Despite a 5-3 defeat to Thailand’s Thepchaiya Un-Nooh at the last 32 stage of the Hanteng Autos World Open earlier today, world champion Mark Selby is now assured of remaining at the top of snooker’s world rankings for at least the next two months.
Heading into the ongoing event in China, there was a mathematical chance that Stuart Bingham could have overtaken Selby to become snooker’s 12th ever world number one player if he were able to win the event with Selby making an early exit.
Although Selby has indeed fallen at the third round, so too has Bingham following a 5-3 defeat to Ali Carter during the same session, meaning that the reigning world champion will retain a lead of nearly £80,000 to the 2015 Crucible king when the rankings are updated next Monday.
Looking further ahead, it looks increasingly likely that Selby’s run in top spot, which stretches back to his victory at the German Masters in February 2015 and is the longest unbroken spell as world number one since the switch to rolling rankings back in 2010, will now continue for some time. This is because with Bingham set to defend the £85,000 won at the 2014 Shanghai Masters in September, in the short-term at least, the gap between the two is set to grow.
In fact, taking into account the prize money available to be won and that which is set to be defended over the coming weeks, even if Bingham were to win the next two ranking events in Fuerth and Shanghai without Selby winning a match, he would still not have enough prize money to claim top spot. This means that Selby is assured of remaining as number one until at least the conclusion of the new European Open in Cluj on 9th October, but more realistically some time beyond that.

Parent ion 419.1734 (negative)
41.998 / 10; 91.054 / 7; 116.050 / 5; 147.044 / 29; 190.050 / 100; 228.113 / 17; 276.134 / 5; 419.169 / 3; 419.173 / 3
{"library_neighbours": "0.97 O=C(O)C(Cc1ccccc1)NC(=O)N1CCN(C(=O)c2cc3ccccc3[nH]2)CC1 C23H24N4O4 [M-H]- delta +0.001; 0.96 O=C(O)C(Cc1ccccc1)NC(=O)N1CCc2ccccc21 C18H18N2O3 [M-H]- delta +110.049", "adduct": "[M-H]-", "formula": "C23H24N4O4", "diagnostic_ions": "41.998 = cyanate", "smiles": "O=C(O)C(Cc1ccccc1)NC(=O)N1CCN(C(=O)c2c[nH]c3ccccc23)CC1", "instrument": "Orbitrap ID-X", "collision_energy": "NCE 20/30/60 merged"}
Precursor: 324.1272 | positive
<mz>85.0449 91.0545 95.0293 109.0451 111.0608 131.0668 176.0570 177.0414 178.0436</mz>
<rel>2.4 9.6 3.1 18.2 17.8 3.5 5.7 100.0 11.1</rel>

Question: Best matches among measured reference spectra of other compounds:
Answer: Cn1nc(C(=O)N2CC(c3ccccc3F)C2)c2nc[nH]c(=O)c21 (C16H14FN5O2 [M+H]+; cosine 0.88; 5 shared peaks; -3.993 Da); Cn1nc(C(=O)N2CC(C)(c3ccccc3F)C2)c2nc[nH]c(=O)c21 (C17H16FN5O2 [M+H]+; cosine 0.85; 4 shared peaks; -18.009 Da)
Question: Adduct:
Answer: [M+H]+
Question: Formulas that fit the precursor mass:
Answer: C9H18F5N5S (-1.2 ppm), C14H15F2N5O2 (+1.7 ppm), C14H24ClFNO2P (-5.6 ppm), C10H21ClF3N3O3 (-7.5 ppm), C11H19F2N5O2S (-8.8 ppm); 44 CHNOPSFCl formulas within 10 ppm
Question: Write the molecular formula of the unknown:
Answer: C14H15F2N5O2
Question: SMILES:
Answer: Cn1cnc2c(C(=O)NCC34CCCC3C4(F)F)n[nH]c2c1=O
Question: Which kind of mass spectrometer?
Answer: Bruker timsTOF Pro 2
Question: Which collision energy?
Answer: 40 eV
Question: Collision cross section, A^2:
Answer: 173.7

What about the other potential challengers? The likes of Shaun Murphy and Judd Trump remain some way behind as it stands, again demonstrating the importance of victory at the World Championship in relation to snooker’s world rankings. That said, if third ranked Murphy were to win this week in Yushan, he would close to approximately £40,000 behind the world number two and be within touching distance of what would be a new career-high ranking heading into the next few events.
Snooker’s world number ones: